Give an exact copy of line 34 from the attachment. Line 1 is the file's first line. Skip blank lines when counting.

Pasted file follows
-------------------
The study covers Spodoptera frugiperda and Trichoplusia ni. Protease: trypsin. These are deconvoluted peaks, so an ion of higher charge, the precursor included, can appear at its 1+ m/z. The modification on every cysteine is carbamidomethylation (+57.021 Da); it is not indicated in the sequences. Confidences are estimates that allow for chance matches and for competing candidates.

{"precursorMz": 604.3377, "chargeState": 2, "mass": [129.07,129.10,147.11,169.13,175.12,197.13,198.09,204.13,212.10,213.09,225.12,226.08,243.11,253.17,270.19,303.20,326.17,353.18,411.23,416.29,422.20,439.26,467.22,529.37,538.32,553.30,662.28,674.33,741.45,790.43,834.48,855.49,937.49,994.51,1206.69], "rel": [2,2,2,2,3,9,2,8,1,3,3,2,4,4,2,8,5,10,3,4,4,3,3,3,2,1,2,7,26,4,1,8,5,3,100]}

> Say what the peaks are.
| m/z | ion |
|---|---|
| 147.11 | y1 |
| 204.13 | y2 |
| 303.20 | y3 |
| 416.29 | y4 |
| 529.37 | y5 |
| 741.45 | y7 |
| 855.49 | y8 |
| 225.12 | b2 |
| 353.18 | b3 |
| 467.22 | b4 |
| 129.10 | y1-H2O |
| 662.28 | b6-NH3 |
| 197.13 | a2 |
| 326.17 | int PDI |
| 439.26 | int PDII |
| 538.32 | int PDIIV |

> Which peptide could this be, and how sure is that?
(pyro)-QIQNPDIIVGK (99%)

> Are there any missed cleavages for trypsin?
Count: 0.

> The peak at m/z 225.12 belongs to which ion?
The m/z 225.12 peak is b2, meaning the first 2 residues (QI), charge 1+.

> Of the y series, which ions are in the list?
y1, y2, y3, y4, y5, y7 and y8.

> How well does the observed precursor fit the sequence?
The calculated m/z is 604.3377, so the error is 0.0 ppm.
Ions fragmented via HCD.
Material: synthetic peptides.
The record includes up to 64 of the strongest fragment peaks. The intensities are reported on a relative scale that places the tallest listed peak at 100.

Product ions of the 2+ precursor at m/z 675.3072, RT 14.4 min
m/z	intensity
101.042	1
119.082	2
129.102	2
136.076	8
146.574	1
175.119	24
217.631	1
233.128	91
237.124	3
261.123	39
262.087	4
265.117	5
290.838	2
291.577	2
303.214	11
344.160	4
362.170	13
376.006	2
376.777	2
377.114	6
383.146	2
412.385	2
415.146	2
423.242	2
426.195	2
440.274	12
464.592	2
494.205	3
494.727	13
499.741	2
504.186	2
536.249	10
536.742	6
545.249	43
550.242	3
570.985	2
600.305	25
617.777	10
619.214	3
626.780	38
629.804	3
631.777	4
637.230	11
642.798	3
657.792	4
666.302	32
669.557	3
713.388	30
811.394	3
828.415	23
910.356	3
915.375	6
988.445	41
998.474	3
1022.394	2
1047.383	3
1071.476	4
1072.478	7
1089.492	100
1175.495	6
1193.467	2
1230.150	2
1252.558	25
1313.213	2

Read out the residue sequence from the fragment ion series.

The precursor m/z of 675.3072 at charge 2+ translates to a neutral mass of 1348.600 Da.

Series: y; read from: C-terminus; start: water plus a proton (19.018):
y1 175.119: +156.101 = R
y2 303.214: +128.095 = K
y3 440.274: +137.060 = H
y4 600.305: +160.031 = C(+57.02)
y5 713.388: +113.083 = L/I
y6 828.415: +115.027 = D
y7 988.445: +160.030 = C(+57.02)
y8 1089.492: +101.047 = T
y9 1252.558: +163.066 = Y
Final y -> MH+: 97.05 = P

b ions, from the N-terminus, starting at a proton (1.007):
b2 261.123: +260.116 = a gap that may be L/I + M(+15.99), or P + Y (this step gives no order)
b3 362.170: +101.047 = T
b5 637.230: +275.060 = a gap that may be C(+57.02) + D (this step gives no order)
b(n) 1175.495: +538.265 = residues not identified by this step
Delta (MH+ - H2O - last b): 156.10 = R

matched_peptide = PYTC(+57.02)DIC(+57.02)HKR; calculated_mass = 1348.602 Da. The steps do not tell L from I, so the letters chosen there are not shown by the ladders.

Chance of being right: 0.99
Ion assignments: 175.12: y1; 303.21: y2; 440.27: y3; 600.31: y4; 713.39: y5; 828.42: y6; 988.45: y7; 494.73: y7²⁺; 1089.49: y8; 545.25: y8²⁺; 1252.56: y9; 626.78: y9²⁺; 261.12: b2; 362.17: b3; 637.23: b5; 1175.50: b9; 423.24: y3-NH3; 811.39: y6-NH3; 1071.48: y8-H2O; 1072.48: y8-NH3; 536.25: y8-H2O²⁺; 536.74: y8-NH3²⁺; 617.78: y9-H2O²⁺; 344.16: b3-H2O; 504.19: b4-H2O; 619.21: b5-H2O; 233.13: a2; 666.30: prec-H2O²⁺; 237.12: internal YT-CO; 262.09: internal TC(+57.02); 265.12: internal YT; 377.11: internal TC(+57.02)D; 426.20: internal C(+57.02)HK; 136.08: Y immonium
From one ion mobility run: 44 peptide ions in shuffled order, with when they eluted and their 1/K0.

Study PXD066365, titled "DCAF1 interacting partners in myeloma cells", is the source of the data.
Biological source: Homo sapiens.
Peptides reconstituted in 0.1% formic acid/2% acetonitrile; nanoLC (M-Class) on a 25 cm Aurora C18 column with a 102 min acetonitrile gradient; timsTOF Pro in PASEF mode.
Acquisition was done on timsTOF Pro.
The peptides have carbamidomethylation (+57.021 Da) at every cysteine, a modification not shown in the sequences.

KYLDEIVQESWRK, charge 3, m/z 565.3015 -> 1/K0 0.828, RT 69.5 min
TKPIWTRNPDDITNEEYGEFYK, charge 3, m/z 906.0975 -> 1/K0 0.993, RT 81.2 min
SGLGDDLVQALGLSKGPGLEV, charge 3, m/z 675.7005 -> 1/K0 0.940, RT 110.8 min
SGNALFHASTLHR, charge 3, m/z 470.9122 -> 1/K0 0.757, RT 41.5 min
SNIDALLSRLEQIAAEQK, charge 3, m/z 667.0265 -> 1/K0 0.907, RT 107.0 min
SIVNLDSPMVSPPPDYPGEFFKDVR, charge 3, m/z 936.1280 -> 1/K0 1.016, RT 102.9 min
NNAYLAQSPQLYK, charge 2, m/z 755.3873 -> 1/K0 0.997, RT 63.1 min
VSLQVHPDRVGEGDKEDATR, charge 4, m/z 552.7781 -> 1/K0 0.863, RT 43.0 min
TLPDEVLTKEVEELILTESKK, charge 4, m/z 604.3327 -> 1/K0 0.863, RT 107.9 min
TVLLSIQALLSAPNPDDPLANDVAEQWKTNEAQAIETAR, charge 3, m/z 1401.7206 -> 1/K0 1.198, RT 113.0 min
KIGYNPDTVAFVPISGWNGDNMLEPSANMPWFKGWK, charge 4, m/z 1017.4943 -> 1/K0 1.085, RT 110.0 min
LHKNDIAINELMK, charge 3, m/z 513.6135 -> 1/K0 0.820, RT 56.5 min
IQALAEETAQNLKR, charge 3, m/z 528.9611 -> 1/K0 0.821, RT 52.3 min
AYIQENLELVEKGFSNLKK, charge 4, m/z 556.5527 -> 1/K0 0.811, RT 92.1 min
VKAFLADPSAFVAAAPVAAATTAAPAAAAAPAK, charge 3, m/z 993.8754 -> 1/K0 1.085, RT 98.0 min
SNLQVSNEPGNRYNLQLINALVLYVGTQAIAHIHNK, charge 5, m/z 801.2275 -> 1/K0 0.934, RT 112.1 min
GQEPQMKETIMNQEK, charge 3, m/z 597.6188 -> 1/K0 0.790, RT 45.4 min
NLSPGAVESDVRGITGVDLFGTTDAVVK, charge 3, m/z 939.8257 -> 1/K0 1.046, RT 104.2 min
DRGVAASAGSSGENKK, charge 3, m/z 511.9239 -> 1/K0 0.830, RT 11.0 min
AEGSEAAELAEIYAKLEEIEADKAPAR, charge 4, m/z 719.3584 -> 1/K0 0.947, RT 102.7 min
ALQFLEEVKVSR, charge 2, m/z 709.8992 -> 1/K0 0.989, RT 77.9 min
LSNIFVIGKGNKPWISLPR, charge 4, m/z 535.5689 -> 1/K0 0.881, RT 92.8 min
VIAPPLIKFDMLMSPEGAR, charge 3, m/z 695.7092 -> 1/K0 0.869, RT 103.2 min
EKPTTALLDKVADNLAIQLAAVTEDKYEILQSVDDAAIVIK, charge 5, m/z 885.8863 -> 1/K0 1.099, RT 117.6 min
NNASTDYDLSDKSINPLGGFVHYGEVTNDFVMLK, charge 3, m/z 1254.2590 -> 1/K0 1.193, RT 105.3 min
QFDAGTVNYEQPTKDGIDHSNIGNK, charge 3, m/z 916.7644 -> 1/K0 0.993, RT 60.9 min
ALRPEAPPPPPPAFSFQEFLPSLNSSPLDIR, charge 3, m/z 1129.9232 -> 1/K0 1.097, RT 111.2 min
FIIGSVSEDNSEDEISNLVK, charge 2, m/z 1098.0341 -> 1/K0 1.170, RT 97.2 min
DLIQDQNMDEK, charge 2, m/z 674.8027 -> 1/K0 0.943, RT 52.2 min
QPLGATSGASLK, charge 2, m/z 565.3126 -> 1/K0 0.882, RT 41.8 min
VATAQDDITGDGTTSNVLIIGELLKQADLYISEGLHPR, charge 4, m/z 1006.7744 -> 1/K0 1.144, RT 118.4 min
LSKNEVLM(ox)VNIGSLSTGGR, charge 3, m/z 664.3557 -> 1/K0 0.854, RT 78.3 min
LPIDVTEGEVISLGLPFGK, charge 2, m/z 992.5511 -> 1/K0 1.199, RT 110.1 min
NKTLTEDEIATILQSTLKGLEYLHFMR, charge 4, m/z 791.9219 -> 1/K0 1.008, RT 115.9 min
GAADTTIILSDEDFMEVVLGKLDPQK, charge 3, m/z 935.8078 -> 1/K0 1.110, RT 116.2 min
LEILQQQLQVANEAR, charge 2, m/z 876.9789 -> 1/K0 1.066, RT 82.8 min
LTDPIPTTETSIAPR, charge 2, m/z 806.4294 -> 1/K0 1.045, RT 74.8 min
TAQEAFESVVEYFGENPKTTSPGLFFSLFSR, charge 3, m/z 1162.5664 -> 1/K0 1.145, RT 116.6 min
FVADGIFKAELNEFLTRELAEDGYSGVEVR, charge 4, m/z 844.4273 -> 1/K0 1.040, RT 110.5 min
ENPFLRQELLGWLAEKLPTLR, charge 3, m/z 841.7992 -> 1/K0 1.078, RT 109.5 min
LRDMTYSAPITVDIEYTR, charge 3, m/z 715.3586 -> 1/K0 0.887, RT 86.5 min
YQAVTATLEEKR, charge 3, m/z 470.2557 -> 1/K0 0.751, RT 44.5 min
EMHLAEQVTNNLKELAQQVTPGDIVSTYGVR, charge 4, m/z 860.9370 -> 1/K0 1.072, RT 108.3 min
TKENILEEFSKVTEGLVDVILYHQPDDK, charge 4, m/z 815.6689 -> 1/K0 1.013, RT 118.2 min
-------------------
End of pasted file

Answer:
The record includes up to 64 of the strongest fragment peaks. The intensities are reported on a relative scale that places the tallest listed peak at 100.